By SEAN MUSSENDEN
Media General News Service
WASHINGTON—The Bush administration published a last-minute rule Friday that will make it easier for strip-mining operations to dump waste in streams.
Environmental advocates say the change will increase the practice of mountain-top removal coal mining in Appalachia. They’re pushing President-elect Barack Obama to reverse the rule after he takes office.
Obama has criticized the practice, in which the tops of mountains are blasted off in order to access coal seams and the rubble pushed into valleys and streams below.
“I’m hoping Obama will rescind it somehow,” said Larry Bush, a former coal miner and federal mine inspector in Exeter, Va., who over the last decade has watched a stream near his house fill with silt from a nearby coal strip-mining operation.
“I trapped minnows out of that stream nearly all my life, and there’s nothing in it anymore,” he said. “It’s basically dead.”
The rule will take effect Jan. 12, about a week before Obama enters the White House.
It follows a 2002 change by the Bush administration that made it easier for mining companies to obtain permits to dispose of waste from mountain-top removal operations.
“The Bush administration has taken a couple administrative steps over the last several years to basically authorize this process. This is yet another,” said Jon Devine, an attorney with the Natural Resources Defense Council.
Officials with the Office of Surface Mining Reclamation and Enforcement said conflicting court decisions regarding disposal of surface mining waste required a rule clarifying the issue.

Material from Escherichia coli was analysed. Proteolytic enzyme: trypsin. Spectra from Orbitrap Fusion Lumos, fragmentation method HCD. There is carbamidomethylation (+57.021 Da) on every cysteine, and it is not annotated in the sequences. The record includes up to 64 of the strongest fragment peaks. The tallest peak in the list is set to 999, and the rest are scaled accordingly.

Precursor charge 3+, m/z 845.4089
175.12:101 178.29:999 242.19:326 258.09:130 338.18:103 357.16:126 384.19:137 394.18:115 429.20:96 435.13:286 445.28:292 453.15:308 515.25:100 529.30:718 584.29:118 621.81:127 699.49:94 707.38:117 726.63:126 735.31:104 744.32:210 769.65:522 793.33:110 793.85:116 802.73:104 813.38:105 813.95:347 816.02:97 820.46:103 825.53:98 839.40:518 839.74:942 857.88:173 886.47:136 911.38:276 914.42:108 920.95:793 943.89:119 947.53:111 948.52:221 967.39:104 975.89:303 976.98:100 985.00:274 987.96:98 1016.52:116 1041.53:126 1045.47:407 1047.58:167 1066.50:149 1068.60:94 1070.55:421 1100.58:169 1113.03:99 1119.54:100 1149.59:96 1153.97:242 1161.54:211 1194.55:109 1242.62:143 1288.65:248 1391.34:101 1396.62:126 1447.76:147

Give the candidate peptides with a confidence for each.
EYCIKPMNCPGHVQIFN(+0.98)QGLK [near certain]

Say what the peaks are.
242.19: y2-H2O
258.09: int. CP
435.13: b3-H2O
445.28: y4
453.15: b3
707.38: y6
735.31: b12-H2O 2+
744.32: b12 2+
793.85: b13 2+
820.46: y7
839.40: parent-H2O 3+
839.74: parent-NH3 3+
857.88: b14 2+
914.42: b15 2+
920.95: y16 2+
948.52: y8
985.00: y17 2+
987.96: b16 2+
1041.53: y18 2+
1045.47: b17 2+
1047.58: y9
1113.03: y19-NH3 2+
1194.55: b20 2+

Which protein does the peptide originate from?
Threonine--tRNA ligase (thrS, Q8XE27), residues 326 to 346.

“The industry needed greater legal certainty,” said Carol Raulston, a spokeswoman for the National Mining Association.
Environmental groups said they planned to pressure Obama to reverse the rule and take other steps to ban the practice of mountaintop removal mining, which has flattened hundreds of Appalachian peaks in Virginia, West Virginia, Kentucky and Tennessee.
In 2007, Obama told the environmental group Appalachian Voices that “strip-mining is an environmental disaster,” adding “we have to find more environmentally sound ways of mining coal than simply blowing the tops off mountains.”
As the Bush administration has finalized a host of controversial, last-minute policy changes over the last month, Obama’s transition team has remained circumspect about his plans for the rules.
Lobbyists and attorneys for several environmental groups who track the issue said in interviews they did not know how Obama would address the rule issued Friday.
“He wasn’t terribly specific on the campaign trail (about specific federal rules), but he clearly has a negative view of mountaintop removal. I hope he’s inclined to try to stop this,” said Ed Hopkins, Director of the Sierra Club’s Environmental Quality Program.
The Obama transition team did not return a phone call seeking comment Friday.
Even if Obama is predisposed to undoing the rule change, doing so quickly could be a challenge because it will take effect before Bush leaves office, environmental attorneys said.
“Unfortunately, reversing it can be pretty complicated, and it’s a bit of a timing game,” said Nat Mund, legislative director of the Southern Environmental Law Center. “There are some procedural hurdles. It’s not a slam dunk to get it overturned.”
Raulston, the mining industry spokeswoman, said her group also planned to lobby Obama to preserve the changes using an economic argument.
“Everything we hear from them is that they’re focused on jobs, jobs, jobs,” she said. “There are 14,000 coal miners employed in Appalachia in the type of mining covered directly by this rule.”
Sean Mussenden can be reached at firstname.lastname@example.org or 202-662-7668